Continuing My Education
While I received a break from my teaching duties, my graduate professors unfortunately did not. I am enrolled in two classes this summer term, ethics leadership and foundations of educational history. Both are very interesting courses that provide for very meaningful class discussions. In addition to graduate courses, I thought I would take another step towards better myself as a learner by doing some summer reading.
Now that I have that in the open, let me explain a few things. I have read a total of maybe two books ever that were not required reading for courses, but I do believe promoting literacy is a very important job for educators. So what I have done is I have taken a bit of initiative and I am now practicing what I preach. I am currently reading the classic 1984 by George Orwell (little behind, I know) and looking forward to reading The Zen and Art of Motorcycle Maintenance by Robert Pirsig. While this may seem like a very small task for someone to do during their summer, it is a giant leap for me. If I expect my student to achieve accelerated reader goals and enjoy reading, I need to be able to share in that activity as well. Being able to model good learning is often more important than lesson you try to deliver.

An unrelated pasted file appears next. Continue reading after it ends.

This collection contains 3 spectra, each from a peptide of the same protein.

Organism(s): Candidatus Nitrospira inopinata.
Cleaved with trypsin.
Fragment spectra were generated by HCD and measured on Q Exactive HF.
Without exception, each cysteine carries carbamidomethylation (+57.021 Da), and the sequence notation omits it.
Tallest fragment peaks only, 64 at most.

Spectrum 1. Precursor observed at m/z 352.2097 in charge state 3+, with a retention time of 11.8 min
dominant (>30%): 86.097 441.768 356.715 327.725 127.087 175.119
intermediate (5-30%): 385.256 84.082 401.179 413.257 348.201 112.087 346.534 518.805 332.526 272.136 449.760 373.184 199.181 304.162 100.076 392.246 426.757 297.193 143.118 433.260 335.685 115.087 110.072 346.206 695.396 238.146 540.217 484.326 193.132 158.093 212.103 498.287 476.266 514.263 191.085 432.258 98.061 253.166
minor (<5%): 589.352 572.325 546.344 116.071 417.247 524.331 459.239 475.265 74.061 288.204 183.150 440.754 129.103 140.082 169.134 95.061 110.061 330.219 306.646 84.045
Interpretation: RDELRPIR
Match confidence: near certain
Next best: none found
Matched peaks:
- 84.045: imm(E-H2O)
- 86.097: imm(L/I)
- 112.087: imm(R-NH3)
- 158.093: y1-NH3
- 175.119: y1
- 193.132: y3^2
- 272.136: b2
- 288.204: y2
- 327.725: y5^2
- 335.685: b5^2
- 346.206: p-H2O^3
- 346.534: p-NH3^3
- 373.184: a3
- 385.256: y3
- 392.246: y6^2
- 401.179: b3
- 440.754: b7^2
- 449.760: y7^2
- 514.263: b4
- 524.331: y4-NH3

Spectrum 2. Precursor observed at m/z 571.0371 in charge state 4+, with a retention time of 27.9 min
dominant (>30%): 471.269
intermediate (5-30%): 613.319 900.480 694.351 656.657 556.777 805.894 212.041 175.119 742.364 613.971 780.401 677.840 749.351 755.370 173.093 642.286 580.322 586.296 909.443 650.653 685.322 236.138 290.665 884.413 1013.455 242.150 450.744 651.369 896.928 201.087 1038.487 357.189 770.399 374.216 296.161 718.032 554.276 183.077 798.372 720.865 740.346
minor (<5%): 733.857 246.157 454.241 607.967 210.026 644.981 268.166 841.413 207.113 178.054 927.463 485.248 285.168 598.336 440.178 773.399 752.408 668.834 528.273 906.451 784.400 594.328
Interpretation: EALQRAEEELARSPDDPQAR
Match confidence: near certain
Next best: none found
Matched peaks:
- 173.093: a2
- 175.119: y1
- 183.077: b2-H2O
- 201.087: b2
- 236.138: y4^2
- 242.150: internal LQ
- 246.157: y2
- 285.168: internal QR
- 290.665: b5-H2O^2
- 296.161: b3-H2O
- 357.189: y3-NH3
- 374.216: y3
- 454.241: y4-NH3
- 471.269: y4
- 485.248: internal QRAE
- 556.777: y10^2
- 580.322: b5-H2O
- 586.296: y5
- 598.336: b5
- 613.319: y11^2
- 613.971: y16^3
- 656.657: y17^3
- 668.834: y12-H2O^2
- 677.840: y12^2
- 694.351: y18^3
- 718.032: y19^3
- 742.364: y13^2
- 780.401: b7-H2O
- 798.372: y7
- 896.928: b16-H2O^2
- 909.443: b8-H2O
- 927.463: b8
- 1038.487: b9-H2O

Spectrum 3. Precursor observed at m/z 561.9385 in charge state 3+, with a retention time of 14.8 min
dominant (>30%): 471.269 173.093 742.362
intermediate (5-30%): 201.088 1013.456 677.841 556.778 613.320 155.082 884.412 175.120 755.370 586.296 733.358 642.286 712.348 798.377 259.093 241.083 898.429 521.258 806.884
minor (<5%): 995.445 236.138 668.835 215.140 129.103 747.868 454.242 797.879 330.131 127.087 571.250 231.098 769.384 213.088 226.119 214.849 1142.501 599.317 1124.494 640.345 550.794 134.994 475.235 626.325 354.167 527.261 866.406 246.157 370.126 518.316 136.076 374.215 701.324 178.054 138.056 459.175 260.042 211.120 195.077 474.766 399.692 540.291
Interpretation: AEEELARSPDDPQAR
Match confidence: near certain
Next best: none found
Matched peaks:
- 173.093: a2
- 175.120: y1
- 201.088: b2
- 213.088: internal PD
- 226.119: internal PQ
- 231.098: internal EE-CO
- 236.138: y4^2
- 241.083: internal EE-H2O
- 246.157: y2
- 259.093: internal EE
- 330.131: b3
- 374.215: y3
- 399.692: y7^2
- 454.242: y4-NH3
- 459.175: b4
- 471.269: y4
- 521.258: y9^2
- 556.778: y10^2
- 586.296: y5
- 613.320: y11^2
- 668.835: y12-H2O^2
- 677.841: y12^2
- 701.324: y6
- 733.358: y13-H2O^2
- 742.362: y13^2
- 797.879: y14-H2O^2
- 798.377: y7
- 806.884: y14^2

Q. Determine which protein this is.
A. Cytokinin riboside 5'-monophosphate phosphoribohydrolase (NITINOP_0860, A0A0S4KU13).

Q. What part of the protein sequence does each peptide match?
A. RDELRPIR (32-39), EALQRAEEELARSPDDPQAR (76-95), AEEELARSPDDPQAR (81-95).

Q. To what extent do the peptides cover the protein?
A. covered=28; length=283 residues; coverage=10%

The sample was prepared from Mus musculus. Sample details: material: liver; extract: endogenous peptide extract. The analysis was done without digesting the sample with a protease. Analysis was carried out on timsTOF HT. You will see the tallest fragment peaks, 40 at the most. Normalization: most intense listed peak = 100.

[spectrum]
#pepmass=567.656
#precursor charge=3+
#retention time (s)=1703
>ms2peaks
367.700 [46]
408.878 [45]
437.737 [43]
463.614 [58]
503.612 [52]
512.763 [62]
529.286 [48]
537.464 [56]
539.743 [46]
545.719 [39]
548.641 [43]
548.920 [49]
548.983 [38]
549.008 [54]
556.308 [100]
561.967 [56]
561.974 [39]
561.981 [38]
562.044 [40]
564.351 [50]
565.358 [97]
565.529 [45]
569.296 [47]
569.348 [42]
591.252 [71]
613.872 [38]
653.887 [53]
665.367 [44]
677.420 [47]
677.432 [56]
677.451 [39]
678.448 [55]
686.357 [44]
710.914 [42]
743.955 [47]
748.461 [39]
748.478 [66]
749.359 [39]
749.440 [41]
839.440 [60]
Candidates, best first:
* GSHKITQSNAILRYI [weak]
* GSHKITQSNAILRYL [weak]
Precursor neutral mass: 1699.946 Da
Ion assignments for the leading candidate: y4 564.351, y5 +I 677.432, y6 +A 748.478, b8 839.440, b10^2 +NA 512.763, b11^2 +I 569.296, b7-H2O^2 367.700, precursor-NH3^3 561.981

Throughout my educational career, I have been fortunate to have been taught by some wonderful teachers and professors. However, this semester I have been interacting with two professors that have really shown me that higher education is progressing nicely along side the digital age.

Dr. Pijanowski during our weekly Elluminate Sessions